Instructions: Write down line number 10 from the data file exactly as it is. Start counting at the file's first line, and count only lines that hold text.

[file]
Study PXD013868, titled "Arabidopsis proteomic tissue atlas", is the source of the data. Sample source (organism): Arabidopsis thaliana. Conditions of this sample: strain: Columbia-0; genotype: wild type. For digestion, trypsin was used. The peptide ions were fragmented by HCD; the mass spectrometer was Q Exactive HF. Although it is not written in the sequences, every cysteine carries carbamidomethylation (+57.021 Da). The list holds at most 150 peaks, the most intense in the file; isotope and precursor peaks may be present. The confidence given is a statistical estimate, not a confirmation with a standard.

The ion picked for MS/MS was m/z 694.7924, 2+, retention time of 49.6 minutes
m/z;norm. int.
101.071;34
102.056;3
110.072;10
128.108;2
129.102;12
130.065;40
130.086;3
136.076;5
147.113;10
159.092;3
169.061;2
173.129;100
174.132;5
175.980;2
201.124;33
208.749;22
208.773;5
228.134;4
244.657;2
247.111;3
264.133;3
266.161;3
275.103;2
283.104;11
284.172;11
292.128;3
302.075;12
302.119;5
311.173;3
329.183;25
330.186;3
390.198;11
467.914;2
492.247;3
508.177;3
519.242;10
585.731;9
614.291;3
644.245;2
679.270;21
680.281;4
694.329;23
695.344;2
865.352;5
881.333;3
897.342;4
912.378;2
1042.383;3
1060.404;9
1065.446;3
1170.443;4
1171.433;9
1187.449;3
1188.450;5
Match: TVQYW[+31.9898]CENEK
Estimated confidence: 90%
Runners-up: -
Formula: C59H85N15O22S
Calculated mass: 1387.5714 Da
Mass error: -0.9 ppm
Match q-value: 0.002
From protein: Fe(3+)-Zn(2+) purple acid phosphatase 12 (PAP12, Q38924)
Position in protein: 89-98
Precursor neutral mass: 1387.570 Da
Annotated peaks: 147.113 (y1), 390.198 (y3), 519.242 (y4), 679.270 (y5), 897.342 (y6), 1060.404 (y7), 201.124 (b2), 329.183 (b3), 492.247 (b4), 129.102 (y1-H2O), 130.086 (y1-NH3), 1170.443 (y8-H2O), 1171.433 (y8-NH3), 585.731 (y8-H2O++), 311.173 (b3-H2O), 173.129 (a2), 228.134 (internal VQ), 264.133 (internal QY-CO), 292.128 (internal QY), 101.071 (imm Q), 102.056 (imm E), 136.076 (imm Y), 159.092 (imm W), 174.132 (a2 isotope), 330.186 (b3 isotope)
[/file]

130.086;3